LEWISTON, Maine — Two issues that often go hand-in-hand are hunger and lack of transportation, and Maine is not immune to these challenges. The pandemic brought childhood hunger to light after schools closed last year, temporarily leaving some children wondering where their next meal would be coming from. School and summer meal programs can be difficult for some students to reach, which is why an initiative has been creating change the past few months.
If you're in Lewiston, you may see a white van with pictures of fruit, vegetables, and whole grains on the side. Lewiston Public Schools received this new van for free in the spring through Full Plates Full Potential, thanks to a $100,000 grant from Hannaford Supermarkets. That money also helped provide vans to two other school districts: RSU 12, which covers the Sheepscot Valley area, and MSAD 58 in the western mountains.
"It's cool when you're driving around. People can see the fruits and veggies," Alisa Roman, the director of nutrition and transportation for Lewiston Public Schools, told NEWS CENTER Maine. "Some of my administrators -- they wave regardless because they know it's ours, so it's been a pride for us, as well."
Roman said she and her team have already delivered more than 46,000 meals this summer to 16 different sites using the School Meal Mobile, and she expects they'll hit the 50,000 mark this week. She said the van has played a big role in helping the school district make sure every kid who needs food is taken care of.
"Some of those kids -- they can't get to us, so if we can get to them, then we're solving that problem," Roman said, noting her team has been giving out meals for 520 days. She said there are about 5,500 students in the Lewiston school district -- and her team typically feeds about 4,500 of them daily, although that number goes down slightly during the summer, since some students are away.
"I think the need for Lewiston is higher -- the highest for the state of Maine," Rhonda Hart, the nutrition manager for Lewiston High School, said about food insecurity in Maine's second largest city. "I think there are a lot of children that need it in the area."
For her, knowing that the work is directly impacting people is the reason for doing it.
"It's satisfying that we get to come in and make a difference in children's lives every day -- who maybe wouldn't get food if we weren't here," Hart expressed.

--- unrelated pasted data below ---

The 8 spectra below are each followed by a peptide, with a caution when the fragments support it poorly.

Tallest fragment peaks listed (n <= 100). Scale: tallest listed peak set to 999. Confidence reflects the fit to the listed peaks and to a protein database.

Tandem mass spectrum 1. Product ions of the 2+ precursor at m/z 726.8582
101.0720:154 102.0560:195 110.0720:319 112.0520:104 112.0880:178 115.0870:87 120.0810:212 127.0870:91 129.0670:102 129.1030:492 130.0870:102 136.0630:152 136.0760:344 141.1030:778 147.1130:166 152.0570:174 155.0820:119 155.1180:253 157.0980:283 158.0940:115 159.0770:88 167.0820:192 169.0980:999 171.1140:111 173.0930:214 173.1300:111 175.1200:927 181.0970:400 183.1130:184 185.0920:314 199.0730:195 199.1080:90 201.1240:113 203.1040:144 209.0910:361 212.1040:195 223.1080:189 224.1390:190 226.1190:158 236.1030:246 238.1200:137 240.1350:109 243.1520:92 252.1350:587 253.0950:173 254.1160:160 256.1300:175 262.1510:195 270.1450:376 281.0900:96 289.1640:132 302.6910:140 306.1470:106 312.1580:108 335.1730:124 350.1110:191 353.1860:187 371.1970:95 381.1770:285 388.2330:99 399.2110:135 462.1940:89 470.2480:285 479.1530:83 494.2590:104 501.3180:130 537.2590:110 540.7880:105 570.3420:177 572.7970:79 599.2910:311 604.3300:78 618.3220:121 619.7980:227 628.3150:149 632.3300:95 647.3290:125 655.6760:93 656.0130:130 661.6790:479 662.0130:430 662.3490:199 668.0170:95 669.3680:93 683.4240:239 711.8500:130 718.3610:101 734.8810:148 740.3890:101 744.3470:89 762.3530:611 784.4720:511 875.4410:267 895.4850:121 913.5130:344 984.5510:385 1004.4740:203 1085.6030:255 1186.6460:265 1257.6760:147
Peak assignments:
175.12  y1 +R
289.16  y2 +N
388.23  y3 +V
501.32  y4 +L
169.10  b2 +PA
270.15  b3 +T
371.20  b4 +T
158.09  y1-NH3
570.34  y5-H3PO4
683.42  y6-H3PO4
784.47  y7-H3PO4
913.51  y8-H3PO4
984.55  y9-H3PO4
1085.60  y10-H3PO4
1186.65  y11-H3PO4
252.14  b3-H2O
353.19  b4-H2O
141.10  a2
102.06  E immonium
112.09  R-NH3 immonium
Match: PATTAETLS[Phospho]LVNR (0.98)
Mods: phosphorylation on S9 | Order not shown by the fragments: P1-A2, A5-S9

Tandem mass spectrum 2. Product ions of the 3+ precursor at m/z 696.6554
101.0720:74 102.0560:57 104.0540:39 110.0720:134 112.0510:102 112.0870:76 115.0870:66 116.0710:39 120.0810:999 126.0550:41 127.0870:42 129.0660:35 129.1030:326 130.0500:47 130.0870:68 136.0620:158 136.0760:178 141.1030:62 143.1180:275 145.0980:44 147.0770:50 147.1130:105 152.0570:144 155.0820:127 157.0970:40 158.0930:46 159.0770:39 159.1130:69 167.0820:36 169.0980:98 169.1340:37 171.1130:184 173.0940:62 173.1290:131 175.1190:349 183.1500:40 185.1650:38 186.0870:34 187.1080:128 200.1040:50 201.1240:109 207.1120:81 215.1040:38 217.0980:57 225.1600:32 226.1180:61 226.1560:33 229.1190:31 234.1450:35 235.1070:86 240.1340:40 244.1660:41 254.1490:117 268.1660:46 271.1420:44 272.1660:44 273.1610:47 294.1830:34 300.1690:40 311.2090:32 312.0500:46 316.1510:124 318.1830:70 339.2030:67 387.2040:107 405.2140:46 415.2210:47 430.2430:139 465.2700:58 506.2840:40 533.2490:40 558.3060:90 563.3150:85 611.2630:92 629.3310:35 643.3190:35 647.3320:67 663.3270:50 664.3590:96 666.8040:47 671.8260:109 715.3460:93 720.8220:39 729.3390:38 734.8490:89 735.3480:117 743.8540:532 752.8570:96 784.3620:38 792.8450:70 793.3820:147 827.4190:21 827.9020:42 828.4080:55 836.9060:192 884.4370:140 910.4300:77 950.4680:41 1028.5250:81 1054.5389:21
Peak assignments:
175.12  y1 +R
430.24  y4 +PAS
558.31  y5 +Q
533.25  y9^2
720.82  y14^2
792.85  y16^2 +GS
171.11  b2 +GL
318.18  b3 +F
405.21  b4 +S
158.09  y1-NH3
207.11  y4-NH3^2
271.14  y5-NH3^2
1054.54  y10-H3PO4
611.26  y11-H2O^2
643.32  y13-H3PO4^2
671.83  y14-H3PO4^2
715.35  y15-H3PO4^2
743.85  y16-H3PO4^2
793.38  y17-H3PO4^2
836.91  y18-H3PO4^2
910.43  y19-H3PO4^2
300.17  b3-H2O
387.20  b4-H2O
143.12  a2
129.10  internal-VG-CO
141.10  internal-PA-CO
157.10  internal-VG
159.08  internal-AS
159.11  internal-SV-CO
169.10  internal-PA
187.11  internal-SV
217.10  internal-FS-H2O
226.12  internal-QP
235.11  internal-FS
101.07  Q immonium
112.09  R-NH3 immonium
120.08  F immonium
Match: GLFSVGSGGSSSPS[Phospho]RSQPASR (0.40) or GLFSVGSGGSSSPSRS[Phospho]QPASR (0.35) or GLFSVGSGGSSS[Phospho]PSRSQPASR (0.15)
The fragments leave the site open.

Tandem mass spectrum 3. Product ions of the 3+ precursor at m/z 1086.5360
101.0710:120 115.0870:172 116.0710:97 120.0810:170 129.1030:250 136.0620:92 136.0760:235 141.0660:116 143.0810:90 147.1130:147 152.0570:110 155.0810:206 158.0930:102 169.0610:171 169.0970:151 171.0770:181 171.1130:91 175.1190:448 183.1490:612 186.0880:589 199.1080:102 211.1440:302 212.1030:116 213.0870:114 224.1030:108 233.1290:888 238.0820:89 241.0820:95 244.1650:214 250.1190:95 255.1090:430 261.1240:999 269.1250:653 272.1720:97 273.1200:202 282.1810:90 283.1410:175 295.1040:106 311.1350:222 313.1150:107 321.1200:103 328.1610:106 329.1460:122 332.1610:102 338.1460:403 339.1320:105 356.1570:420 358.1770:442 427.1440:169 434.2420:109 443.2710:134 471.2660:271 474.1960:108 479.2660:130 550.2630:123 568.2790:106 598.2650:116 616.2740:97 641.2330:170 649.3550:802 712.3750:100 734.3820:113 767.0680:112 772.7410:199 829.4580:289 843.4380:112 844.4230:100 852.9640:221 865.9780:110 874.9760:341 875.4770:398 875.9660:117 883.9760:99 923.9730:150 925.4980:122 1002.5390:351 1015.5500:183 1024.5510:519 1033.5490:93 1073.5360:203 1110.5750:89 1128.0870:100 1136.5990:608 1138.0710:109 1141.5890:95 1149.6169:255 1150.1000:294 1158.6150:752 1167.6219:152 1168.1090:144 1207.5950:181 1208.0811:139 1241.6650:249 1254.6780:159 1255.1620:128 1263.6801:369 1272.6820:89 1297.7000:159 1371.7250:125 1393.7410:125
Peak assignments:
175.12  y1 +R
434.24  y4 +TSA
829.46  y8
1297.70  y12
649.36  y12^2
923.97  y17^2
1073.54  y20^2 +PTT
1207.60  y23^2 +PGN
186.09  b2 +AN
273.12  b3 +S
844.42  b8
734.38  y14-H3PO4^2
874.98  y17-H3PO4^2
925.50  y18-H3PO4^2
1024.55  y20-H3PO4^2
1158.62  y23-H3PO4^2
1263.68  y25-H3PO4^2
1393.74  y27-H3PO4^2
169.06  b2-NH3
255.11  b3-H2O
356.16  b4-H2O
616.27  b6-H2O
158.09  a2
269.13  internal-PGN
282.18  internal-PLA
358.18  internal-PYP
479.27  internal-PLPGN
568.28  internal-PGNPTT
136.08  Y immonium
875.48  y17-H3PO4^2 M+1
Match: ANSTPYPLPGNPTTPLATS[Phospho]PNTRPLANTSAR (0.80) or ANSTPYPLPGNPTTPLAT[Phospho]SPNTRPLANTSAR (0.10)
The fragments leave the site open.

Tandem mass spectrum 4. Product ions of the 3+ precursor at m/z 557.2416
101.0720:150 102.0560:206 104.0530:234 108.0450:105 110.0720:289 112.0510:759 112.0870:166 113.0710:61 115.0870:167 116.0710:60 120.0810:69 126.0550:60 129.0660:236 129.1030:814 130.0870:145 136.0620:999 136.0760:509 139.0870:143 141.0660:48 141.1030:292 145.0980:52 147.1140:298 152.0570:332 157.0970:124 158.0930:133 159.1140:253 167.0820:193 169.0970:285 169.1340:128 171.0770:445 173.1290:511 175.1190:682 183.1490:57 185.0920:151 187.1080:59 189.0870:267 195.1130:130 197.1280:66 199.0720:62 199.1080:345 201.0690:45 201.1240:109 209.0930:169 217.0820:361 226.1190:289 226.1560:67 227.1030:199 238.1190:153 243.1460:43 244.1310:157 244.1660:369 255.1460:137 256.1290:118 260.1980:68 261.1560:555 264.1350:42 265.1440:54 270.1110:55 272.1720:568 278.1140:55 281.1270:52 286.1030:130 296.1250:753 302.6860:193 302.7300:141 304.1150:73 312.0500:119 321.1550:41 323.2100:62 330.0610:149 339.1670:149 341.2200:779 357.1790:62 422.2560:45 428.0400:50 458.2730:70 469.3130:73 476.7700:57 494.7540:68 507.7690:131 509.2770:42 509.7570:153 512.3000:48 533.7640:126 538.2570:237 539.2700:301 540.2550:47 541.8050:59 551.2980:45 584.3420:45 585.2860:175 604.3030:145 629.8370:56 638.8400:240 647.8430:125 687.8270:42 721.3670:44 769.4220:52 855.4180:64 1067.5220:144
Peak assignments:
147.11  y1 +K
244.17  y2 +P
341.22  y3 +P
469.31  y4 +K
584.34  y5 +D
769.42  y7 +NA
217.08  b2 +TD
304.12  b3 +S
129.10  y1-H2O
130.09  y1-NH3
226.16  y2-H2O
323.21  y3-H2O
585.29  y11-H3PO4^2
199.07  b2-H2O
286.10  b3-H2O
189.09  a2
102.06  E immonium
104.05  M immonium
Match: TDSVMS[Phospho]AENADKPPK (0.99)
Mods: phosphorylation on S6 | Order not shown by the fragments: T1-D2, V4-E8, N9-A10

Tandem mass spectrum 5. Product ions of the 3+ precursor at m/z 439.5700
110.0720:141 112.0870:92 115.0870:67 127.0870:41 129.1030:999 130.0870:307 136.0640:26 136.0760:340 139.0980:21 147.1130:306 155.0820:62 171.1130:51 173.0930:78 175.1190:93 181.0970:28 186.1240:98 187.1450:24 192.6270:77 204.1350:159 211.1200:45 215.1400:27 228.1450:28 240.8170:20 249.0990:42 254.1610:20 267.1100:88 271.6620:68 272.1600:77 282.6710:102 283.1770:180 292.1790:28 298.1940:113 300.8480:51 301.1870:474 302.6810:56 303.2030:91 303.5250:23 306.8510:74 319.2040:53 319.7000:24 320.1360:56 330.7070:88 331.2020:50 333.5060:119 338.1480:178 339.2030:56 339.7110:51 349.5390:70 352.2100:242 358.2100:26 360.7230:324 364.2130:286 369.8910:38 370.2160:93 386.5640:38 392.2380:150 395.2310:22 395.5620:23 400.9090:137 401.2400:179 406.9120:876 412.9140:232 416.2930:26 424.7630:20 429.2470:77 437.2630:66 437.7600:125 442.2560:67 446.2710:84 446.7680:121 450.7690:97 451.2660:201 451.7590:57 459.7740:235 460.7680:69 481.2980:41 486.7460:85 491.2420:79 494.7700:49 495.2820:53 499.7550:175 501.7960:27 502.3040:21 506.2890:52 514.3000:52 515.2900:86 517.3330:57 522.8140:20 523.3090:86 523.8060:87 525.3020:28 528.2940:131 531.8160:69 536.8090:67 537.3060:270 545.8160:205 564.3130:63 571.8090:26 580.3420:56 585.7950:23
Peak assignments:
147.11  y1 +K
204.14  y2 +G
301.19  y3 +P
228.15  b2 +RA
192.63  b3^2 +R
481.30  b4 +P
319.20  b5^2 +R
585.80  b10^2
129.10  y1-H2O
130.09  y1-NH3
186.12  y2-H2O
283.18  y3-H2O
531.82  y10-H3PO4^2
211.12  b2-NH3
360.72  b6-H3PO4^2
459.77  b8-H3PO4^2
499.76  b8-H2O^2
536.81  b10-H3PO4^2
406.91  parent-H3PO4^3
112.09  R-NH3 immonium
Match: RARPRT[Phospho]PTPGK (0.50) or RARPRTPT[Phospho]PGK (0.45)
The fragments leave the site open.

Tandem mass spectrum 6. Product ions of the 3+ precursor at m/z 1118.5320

Before having the School Meal Mobile, the school district had to pay to rent a van, so this initiative has helped lift a financial burden. Kitchen employee Peter Sharpley is one employee who delivers a lot of meals, working every weekday morning of the summer to help get it done.
"It's what keeps us going, as far as working here, because we want to feed the kids and make them happy, make sure they're growing up strong," Sharpley noted.
The School Meal Mobiles are designed to help the three school districts establish some type of long-term solution to addressing hunger. Justin Strasburger, the executive director of Full Plates Full Potential, says the vans obviously don't have "infinite" lifespans, but they're designed to serve their communities for years to come. Strasburger says he estimates these vans have helped feed 1,200 more students every day this summer.
"Hunger is the most basic need pretty much that we have, and when you talk about children -- children are at the mercy of adults making decisions," Strasburger said. "No child should go hungry, due to adults not figuring out a way for us to get our act together."
"We don't want to just put a band-aid on it," Sherri Stevens, the community relations manager for Hannaford Supermarkets, explained about food insecurity. "We want to invest in ways that really create meaningful and long-lasting impact."
That's something that Sharpley gets to do every day.
"They always say we're a hero, but I think we're just here to do our job," Sharpley said. "It helps, and it makes us feel good that the kids are being fed, even when they're not in school."
The Lewiston summer meal program is open to any student 18 years old and younger and 21 years old and younger, if they have a handicap. The program is ending soon, since the school year is about to begin, but Roman says her team still plans to use the School Meal Mobile.